But there are also a number of drawbacks: cultural implications, decreased connection and community, burnout, and isolation to name a few.
Which is to say, I believe we’ll see an uptick around flexible and remote work at other companies, and this is something we’re also considering, but want to be thoughtful and balanced as we think through the potential implications.
We’re fortunate that Dropbox products help distributed teams work effectively. So as a company, we were able to transition to WFH relatively smoothly and focus on supporting the well-being of our people through increased investment in people programs and benefits.
Which roles are best suited to distributed work?
I’d say the last few months have really shown that while most roles can be remote, there are others that require physical presence like at our Data Centers, for example.
There’s also some discussion around whether remote work is better suited for ICs vs. Managers and this likely depends on which long-term, future-of-work policy you adopt. For example, Adam D’Angelo of Quora recently published a blog post on his “remote-first” strategy for Quora, where remote is the primary orientation of the company. This makes remote work a possibility for all employees regardless of level or title.
“Many companies who have done this successfully have a direct tie to their mission.”
Given the known challenges of remote work, what would have to be true in order to make distributed work, work?
The first is that it requires investment. While companies are realizing massive savings on real estate and in-office perks, making this shift requires investment to deliberately enable teams to come together. One area of exploration in the industry is around the notion of collaboration spaces—places (not assigned desks), but places where face to face connection and synchronous coordination can take place. Another is around increased Travel & Entertainment expense to enable distributed teams to come together for team building or strategic planning
The second is around embracing a cultural shift: This requires the foundation of a strong values-based culture in order to be successful, and companies would have to embrace the fact that their culture will change and evolve as they make this shift. The value proposition would change from in office perks like onsite gyms and food service to flexibility and diversity for example. It’s possible that during this shift certain employees will opt-out for a more traditional work construct; but those who gravitate towards flexible work will find this more appealing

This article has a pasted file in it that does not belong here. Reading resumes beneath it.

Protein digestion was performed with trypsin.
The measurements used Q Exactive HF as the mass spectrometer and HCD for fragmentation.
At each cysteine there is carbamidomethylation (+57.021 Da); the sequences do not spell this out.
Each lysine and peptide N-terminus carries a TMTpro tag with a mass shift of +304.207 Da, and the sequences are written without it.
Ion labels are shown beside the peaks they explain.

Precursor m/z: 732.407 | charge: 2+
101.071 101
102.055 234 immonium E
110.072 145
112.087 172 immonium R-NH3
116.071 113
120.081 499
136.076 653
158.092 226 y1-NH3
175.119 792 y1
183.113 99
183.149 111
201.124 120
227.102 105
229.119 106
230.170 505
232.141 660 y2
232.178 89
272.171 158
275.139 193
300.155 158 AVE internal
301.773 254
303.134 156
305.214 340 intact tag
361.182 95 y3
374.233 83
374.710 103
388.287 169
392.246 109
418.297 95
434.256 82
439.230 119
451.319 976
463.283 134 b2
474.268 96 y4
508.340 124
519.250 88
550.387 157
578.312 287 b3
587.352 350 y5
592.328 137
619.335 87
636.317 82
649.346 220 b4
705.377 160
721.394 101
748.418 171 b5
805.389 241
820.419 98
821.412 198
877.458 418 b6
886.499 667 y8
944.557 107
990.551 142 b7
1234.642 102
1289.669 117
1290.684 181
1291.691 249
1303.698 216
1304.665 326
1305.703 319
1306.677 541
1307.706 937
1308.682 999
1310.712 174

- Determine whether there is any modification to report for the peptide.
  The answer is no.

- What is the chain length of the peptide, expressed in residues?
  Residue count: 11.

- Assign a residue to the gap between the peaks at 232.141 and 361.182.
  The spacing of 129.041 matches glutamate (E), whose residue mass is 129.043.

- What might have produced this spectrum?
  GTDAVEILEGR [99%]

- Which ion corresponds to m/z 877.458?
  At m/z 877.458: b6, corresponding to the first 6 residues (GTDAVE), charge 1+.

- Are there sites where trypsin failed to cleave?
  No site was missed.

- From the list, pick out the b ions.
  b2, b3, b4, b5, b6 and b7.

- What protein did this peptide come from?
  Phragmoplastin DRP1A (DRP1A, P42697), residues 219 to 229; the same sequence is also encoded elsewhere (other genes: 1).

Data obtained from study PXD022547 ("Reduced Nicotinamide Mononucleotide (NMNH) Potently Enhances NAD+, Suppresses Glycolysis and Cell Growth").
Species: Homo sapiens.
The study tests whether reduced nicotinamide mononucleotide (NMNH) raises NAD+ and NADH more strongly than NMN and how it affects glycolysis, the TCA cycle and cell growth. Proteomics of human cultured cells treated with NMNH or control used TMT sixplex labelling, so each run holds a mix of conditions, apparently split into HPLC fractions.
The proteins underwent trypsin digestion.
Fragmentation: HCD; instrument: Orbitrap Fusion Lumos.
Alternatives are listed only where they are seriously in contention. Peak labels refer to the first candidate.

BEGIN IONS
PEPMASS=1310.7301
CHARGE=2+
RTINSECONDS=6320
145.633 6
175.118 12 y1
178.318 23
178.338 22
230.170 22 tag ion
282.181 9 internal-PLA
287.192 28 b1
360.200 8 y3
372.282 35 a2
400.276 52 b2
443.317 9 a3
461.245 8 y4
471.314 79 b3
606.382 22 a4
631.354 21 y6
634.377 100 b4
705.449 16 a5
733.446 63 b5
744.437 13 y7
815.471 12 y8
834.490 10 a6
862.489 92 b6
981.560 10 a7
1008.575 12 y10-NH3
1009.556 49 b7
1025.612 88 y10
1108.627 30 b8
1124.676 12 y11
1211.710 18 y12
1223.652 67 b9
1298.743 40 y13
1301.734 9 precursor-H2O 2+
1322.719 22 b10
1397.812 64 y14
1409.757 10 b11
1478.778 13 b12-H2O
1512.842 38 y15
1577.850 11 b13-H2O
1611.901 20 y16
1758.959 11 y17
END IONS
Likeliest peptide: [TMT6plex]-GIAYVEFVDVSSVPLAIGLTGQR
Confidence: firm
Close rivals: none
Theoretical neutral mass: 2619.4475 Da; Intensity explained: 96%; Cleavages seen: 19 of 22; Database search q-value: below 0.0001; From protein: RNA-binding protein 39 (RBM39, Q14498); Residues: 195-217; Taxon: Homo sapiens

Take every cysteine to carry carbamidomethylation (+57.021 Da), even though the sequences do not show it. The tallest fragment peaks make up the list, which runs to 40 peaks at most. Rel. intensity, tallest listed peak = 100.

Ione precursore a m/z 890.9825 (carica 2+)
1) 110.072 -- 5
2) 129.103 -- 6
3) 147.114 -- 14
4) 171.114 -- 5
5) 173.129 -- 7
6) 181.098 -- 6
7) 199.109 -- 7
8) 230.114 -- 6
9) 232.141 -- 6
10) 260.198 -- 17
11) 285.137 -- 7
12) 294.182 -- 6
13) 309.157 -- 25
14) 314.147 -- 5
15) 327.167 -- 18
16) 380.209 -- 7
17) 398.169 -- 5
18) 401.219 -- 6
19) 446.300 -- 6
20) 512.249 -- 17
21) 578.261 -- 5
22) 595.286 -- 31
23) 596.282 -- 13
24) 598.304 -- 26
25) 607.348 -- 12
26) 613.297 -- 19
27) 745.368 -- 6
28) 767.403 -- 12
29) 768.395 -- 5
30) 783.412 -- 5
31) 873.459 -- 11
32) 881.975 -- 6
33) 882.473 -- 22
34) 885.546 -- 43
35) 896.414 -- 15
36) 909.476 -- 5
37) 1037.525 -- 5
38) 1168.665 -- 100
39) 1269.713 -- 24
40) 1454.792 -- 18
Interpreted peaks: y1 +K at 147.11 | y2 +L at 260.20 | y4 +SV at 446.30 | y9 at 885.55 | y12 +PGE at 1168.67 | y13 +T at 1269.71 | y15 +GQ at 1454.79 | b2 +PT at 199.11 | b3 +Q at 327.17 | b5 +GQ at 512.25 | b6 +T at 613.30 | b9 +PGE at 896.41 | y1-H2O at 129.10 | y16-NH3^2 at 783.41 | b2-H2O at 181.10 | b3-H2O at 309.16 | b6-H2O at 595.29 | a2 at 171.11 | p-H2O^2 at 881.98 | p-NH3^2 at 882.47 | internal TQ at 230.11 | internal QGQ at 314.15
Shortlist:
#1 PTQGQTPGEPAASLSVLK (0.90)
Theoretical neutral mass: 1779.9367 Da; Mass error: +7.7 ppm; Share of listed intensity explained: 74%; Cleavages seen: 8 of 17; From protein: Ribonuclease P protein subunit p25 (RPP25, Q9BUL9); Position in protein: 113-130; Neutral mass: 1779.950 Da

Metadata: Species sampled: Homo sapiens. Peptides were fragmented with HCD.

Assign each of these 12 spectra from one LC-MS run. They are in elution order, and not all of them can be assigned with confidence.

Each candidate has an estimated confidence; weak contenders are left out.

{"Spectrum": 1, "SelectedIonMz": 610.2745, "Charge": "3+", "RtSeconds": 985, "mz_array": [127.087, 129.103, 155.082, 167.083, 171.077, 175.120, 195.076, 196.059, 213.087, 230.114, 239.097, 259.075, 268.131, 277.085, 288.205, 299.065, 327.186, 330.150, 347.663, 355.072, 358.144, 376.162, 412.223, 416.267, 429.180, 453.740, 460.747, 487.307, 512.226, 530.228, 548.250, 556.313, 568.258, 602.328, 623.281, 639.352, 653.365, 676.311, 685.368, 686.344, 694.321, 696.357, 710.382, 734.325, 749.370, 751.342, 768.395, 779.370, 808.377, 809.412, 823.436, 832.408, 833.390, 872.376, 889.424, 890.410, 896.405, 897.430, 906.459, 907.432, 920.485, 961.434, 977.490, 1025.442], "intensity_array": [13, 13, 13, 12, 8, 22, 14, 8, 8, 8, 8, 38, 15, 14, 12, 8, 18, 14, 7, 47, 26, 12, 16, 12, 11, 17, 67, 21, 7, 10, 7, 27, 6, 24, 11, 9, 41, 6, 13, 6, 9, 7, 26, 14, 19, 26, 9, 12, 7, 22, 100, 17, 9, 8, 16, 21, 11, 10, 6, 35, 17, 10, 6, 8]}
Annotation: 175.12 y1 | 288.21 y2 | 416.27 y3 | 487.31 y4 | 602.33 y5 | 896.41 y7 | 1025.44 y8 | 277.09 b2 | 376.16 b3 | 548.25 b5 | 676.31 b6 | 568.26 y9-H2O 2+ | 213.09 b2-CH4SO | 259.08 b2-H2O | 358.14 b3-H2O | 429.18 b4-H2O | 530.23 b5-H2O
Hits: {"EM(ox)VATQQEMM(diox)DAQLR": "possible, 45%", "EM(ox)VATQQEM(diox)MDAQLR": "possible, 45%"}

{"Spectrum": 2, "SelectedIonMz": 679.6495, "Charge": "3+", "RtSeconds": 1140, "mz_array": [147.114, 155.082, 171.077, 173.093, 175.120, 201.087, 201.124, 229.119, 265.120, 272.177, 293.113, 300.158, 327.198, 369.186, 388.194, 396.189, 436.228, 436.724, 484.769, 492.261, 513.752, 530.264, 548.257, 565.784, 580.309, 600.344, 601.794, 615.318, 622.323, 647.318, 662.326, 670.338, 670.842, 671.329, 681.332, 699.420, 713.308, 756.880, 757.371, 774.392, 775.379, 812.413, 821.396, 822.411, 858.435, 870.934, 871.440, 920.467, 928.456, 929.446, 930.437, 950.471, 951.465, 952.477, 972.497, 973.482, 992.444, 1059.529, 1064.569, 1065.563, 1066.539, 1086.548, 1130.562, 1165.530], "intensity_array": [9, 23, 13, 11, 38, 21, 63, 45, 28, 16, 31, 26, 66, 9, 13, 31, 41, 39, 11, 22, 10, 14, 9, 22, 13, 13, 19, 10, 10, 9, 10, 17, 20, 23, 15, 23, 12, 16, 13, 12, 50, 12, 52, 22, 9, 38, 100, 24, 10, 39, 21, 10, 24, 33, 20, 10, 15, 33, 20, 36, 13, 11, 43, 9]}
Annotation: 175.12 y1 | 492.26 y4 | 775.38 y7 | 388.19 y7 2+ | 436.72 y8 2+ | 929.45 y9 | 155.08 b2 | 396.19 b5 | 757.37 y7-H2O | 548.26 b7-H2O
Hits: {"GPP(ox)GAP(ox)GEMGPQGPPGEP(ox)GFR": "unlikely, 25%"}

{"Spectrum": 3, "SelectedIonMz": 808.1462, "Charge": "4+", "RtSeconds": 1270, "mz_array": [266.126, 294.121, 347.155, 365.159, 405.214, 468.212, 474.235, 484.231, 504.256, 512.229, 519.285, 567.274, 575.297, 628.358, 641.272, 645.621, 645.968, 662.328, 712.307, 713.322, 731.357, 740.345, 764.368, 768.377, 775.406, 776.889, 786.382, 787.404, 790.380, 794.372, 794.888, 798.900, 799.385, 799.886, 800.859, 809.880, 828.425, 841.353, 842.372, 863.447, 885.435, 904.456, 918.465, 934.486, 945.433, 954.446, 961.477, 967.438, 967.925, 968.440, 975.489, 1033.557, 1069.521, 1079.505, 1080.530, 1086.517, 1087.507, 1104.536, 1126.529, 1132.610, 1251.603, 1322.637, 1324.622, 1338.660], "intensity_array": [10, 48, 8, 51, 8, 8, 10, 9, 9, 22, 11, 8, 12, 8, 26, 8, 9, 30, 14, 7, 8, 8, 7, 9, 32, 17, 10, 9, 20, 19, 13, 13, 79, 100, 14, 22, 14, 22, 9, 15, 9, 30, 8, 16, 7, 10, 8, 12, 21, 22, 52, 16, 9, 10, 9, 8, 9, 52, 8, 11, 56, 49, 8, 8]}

The third would be around changes in support systems and technology: Adopting new processes, best practices, and communication/team norms is critical to making distributed work a success. Breaks, flexible schedules, access to mental health programs are a few examples. Advancements in technology are also critical in ensuring seamless collaboration and connection in a distributed world which is a nice segue to my final point which is…
Alignment to company mission: Many companies who have done this successfully have a direct tie to their mission. Part of the vision for Coinbase was to create a world with more economic freedom—and not being tied to one location was a key part of their decision to go remote-first. VMWare is about providing virtual desktops to remote employees, so there’s a pretty clear connection there. And needless to say, Dropbox’s mission of building a more enlightened way of working fits within this model. We would theoretically be builders and users of a product connecting teams and tools anywhere.
While we haven’t made any definitive decisions around the future of work for Dropbox, these are all things we’re taking into consideration.
To learn how Dropbox is helping distributed teams work together wherever they are, check out dropbox.com/business/solutions/distributed-teams